lower-limb stress fracture is one of the most common types of running injuries. There have been several studies focusing on the association between stress fractures and biomechanical factors. In the current study, the ground reaction force and loading rate are examined. There is disagreement in the literature about whether the history of stress fractures is associated with ground reaction forces (either higher or lower than control), or with loading rates.
a systematic review of the literature was conducted on the relationship between the history of tibial and/or metatarsal stress fracture and the magnitude of the ground reaction force and loading rate. Fixed-effect meta-analysis techniques were applied to determine whether or not the ground reaction force and/or loading rate are different between the stress fracture and control groups.
thirteen articles were identified through a systematic search of the literature. About 54% of these articles reported significantly different vertical ground reaction force and/or loading rate between the stress fracture and control groups. Other studies (~46%) did not observe any significant difference between the two groups. Meta-analysis results showed no significant differences between the ground reaction force of the lower-limb stress fracture and control groups (P>0.05). However, significant differences were observed for the average and instantaneous vertical loading rates (P<0.05).
the currently available data does not support the hypothesis that there is a significant difference between the ground reaction force of subjects experiencing lower-limb stress fracture and control groups. Instead, the vertical loading rate was found to be significantly different between the two groups.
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"Finally, contrary to our hypothesis, LR was not different between the injured and uninjured groups. Higher LR has been linked to specific retrospective RRIs such as tibial stress fractures (Hreljac et al., 2000;Milner et al., 2006;Zadpoor & Nikooyan, 2011). In the current study, our injured group developed different types of injuries. "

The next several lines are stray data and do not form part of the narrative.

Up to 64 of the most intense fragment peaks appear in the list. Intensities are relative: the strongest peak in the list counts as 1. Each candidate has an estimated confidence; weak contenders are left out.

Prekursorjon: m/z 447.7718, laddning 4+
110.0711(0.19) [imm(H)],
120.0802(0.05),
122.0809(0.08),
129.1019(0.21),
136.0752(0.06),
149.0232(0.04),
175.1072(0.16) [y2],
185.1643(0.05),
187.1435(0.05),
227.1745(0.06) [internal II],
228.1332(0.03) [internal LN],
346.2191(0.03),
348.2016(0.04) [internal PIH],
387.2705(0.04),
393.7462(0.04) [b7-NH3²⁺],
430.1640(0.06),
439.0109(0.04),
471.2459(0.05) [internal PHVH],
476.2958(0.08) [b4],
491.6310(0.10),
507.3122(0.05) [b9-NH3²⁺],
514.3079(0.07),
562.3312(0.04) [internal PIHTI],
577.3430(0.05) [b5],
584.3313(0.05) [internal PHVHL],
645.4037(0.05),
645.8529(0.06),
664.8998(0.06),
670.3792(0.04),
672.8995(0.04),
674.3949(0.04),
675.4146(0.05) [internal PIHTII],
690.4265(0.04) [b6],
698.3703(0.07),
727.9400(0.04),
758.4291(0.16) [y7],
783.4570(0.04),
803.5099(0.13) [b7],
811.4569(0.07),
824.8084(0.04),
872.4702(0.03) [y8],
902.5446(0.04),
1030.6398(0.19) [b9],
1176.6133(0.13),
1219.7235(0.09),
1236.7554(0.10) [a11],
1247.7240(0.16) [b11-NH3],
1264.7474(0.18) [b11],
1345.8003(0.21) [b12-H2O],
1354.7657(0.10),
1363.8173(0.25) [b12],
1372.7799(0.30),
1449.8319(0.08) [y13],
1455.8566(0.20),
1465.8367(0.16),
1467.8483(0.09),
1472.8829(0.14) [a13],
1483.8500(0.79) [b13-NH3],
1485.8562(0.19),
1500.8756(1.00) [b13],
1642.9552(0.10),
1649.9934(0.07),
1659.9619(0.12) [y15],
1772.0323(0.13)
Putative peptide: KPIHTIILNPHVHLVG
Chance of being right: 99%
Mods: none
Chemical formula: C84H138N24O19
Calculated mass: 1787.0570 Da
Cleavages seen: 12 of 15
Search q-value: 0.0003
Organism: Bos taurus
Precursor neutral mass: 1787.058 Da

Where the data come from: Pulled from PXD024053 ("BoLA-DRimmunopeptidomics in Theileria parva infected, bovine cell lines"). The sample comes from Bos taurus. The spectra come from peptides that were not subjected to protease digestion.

[Show abstract][Hide abstract] ABSTRACT: Biomechanical comparative studies on running-related injuries have included either currently or retrospectively injured runners. The purpose of this study was to prospectively compare ankle joint and ground reaction force variables between collegiate runners who developed injuries during the cross country season and those who did not. Running gait analyses using a motion capture system and force platform were conducted on 19 collegiate runners prior to the start of their cross country season. Ten runners sustained running-related injuries and 9 remained healthy during the course of the season. Strike index, peak loading rate of the vertical ground reaction force, dorsiflexion range of motion (ROM), eversion ROM, peak eversion angle, peak eversion velocity, and eversion duration from the start of the season were compared between injury groups. Ankle eversion ROM and peak eversion velocity were greater in uninjured runners while peak eversion angle was greater in injured runners. Greater ankle eversion ROM and eversion velocity with lower peak eversion angle may be beneficial in reducing injury risk in collegiate runners. The current data may only be applicable to collegiate cross country runners with similar training and racing schedules and threshold magnitudes of ankle kinematic variables to predict injury risk are still unknown.
Full-text · Article · Jan 2016 · Human movement science
"A recent systematic review of the tibial stress fracture literature examined the relationship between the vertical ground reaction and stress fracture. This meta-analysis suggested that the vertical ground reaction forces during running were not greater in runners with stress fracture; however, average and instantaneous vertical loading rates associated with the impact peak during the stance phase did tend to be greater in those individuals with a history of stress fracture (Zadpoor and Nikooyan, 2011). Other measures of external load, including the peak free moment (Pohl et al., 2008) and the direction of the mediolateral ground reaction force relative to vertical have also been linked to tibial stress fracture (Creaby and Dixon, 2008). "
"Barefoot runners may switch from a RFSP to NRFSP due to increased heel sensitivity for vibration stimuli . Zadpoor and Nikooyan  postulated that the central nervous system uses muscle input and changes in kinematics to keep ground reaction forces (GRFs) and level of vibrations of the human body within a narrow range regardless of shoe hardness during running. Contrary to this theory, Hamill et al.  and Chambon et al.  have proposed that FSP is more affected by the heel to toe drop rather than by the thickness of the shoe. "